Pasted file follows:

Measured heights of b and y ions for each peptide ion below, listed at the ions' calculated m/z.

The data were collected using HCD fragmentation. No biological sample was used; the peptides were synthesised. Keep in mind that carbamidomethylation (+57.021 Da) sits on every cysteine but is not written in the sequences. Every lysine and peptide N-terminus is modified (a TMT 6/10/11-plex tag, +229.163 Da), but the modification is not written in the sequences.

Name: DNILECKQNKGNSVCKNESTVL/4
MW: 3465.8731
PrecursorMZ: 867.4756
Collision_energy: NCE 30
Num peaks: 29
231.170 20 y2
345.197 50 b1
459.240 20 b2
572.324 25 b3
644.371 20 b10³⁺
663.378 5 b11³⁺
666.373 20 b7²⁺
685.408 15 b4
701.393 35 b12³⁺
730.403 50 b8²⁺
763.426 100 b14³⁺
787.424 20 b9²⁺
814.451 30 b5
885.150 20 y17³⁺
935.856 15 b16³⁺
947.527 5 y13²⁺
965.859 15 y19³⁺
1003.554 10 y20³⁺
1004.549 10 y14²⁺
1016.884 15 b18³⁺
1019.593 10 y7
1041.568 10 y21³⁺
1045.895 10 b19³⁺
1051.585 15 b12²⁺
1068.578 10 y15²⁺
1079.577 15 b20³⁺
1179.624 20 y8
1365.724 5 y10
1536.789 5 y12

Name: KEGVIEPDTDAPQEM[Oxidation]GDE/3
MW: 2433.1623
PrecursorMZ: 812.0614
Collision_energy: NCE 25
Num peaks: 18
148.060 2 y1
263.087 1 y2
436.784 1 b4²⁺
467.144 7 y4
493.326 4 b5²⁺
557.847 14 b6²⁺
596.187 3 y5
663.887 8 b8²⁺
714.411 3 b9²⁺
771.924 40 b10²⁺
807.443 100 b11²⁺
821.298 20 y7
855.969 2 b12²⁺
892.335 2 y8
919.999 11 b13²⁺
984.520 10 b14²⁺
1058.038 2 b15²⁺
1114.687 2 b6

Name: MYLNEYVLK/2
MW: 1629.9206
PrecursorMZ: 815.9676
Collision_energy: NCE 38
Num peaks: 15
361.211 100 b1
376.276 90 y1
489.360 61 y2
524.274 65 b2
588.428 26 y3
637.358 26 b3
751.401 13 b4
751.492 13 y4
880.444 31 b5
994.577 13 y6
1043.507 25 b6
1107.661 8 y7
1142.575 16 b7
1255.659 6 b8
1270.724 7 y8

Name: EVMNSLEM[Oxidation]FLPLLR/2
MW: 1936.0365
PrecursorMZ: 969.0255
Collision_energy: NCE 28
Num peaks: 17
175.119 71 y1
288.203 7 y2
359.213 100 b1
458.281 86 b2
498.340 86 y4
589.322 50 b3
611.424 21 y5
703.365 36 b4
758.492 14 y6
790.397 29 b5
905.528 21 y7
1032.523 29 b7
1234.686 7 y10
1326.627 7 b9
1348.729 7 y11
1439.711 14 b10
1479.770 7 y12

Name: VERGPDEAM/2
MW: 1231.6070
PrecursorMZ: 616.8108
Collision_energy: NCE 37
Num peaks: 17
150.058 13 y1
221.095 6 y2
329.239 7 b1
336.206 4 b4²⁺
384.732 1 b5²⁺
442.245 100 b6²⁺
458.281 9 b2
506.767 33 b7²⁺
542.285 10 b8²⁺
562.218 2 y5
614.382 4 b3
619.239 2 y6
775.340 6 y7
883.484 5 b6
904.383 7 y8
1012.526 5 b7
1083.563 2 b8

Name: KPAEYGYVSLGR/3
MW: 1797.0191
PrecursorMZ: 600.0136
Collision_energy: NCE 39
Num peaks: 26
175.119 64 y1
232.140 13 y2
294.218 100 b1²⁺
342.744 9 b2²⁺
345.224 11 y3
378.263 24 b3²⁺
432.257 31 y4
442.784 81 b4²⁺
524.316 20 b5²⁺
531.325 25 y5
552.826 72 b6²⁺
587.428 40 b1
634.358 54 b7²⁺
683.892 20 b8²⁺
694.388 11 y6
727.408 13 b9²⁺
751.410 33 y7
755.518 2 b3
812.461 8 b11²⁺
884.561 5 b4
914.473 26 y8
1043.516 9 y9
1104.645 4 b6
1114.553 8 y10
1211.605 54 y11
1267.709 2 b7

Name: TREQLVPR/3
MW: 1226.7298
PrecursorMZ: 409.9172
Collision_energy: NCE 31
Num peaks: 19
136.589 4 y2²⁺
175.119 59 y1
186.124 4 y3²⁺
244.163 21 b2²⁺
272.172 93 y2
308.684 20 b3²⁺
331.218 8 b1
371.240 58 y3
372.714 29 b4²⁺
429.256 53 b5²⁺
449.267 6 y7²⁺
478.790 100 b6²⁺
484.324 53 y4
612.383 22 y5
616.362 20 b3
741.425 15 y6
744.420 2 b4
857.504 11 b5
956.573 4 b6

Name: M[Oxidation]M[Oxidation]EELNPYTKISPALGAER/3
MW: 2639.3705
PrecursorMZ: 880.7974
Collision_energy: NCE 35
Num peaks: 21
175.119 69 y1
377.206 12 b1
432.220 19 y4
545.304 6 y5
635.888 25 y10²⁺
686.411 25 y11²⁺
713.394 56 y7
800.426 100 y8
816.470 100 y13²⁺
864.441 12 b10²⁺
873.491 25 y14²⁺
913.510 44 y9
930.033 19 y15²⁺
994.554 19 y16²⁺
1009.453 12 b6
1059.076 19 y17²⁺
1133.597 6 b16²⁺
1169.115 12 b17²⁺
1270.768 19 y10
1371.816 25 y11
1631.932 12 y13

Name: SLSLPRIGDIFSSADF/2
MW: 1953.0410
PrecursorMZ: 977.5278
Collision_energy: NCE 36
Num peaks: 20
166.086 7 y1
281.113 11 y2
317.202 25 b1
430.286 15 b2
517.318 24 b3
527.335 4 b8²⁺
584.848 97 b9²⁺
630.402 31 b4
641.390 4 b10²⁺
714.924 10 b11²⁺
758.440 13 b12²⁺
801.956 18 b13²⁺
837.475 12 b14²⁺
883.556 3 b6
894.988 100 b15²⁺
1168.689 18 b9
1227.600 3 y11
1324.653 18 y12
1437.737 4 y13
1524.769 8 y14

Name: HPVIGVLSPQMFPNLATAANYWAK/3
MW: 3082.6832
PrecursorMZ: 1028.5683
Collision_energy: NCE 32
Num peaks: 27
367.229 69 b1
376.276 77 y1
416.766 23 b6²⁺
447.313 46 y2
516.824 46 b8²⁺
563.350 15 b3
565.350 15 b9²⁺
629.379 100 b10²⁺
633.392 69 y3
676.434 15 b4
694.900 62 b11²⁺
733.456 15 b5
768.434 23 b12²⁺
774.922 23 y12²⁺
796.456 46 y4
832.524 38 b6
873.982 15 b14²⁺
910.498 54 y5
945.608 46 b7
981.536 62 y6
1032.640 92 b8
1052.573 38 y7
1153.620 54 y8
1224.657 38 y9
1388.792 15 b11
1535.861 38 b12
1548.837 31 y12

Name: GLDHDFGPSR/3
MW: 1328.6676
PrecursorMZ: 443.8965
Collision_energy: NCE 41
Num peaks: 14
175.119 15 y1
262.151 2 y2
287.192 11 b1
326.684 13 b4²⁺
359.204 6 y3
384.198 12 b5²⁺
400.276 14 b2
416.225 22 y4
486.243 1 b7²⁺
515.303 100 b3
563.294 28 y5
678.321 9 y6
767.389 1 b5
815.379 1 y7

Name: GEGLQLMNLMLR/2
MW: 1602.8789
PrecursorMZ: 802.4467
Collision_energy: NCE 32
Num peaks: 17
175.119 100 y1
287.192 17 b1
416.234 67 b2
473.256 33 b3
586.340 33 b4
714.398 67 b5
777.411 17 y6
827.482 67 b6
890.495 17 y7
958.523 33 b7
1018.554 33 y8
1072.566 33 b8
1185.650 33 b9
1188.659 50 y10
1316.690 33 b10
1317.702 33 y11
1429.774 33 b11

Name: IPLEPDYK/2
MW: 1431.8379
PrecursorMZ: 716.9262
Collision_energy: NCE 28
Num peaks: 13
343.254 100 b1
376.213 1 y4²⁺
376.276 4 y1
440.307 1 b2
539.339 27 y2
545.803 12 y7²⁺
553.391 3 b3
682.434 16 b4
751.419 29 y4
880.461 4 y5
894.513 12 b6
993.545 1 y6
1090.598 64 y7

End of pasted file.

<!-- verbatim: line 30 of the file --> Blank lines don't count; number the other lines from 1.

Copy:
1045.895 10 b19³⁺